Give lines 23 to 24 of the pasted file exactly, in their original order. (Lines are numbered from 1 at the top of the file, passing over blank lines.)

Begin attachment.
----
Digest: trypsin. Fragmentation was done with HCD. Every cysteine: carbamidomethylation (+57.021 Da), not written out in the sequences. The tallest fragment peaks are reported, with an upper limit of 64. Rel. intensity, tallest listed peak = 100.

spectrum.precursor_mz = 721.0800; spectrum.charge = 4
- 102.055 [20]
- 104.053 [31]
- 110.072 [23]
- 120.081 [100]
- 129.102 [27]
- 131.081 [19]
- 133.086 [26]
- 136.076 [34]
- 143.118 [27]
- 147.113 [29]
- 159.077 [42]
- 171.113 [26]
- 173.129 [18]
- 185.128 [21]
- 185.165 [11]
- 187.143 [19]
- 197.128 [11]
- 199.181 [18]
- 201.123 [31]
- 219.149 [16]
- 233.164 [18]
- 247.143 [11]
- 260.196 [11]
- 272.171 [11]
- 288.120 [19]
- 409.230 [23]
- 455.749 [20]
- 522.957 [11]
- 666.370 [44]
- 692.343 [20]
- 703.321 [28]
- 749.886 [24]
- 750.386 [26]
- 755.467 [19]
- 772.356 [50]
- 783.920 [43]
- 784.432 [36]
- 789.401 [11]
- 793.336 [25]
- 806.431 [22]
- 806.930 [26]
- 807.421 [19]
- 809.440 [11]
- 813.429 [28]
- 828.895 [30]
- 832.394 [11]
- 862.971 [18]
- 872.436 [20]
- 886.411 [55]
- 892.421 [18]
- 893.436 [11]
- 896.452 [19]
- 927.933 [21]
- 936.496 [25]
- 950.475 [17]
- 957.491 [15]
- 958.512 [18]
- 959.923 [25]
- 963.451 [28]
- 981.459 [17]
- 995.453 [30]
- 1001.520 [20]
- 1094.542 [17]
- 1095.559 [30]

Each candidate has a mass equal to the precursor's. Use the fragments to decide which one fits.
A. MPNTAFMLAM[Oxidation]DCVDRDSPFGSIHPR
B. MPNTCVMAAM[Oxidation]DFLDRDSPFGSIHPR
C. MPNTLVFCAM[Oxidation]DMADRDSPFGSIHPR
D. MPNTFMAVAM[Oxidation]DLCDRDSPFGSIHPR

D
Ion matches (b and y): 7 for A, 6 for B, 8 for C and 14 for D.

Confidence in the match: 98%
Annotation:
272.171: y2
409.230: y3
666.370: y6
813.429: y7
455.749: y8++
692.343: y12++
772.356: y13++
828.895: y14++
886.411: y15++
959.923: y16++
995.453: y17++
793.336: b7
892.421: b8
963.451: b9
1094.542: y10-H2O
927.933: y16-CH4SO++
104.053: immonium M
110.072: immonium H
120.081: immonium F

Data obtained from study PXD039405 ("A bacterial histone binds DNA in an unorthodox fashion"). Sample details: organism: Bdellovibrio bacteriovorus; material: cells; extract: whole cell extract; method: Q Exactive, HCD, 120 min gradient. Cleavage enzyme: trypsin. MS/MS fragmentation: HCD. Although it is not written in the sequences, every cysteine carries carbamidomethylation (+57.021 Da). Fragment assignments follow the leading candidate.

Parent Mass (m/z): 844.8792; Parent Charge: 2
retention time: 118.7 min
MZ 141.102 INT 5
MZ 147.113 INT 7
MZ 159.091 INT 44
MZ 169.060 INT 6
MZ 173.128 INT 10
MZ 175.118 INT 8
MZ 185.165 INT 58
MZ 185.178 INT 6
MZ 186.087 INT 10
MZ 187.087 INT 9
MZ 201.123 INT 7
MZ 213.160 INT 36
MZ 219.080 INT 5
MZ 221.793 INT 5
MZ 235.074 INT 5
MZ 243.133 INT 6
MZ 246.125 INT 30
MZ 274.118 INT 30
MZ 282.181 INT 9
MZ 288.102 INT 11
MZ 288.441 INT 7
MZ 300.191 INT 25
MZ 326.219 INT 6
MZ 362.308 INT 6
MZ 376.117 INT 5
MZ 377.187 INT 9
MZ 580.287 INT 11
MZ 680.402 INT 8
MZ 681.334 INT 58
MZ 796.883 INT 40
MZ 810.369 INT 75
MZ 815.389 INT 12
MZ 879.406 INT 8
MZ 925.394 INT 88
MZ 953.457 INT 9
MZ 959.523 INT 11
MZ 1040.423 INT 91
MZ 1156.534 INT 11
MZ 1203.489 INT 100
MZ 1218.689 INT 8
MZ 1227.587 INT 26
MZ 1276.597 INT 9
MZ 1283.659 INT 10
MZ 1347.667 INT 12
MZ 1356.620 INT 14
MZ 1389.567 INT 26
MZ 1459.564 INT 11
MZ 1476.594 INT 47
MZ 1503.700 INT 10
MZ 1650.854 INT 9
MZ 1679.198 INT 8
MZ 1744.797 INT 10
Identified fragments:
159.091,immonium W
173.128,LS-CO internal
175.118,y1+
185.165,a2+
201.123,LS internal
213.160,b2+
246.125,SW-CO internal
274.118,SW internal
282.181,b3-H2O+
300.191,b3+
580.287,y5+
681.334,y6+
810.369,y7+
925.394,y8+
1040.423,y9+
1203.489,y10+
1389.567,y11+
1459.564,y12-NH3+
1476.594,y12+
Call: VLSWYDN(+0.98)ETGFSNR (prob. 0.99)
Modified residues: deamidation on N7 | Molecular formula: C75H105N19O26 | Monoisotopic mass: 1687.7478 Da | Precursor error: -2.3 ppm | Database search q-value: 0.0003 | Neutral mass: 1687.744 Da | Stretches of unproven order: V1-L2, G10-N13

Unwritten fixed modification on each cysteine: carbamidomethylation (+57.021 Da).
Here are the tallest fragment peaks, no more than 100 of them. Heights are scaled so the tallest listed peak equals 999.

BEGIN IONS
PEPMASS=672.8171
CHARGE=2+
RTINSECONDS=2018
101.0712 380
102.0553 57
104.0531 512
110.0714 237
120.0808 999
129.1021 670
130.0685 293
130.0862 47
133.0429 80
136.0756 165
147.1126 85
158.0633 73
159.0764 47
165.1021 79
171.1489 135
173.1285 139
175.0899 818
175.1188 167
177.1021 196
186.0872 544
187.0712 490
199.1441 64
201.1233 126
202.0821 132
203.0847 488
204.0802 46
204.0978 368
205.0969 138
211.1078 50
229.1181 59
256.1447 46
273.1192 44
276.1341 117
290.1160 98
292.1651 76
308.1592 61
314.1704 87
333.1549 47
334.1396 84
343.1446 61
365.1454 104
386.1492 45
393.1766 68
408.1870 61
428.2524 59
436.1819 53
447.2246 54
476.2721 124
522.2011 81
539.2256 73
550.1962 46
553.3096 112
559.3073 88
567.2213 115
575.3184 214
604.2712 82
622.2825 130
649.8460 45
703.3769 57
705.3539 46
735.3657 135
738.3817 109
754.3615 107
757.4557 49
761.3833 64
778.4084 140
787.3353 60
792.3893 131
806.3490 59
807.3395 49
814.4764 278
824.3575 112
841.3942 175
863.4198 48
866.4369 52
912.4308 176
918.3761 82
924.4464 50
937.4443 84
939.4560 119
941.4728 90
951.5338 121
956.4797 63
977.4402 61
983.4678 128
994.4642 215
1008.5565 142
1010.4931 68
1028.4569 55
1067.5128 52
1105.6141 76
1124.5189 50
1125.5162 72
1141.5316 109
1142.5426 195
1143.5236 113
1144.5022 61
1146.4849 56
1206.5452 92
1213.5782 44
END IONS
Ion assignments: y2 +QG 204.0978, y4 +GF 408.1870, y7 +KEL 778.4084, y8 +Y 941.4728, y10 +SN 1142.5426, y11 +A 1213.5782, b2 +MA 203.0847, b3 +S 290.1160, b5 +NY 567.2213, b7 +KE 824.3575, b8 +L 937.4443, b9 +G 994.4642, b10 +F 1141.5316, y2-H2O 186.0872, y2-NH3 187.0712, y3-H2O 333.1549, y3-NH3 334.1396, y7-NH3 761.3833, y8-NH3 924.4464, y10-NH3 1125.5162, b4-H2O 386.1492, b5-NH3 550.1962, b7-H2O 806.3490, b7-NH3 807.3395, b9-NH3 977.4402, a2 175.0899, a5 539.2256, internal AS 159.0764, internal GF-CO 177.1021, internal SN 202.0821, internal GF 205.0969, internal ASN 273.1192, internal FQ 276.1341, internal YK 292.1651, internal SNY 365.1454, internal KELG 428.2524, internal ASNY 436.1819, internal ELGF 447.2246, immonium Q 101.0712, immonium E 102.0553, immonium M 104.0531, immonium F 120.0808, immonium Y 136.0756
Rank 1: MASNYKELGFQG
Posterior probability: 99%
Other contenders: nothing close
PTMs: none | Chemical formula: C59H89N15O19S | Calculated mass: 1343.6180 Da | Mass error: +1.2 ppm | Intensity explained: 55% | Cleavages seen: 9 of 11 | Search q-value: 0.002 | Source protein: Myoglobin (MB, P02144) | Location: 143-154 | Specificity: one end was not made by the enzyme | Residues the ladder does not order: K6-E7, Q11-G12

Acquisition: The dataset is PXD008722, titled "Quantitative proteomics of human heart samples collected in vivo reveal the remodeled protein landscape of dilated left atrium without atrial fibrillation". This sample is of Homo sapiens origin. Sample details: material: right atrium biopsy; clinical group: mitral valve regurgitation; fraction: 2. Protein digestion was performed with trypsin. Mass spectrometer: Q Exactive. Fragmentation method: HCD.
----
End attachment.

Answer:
- 233.164 [18]
- 247.143 [11]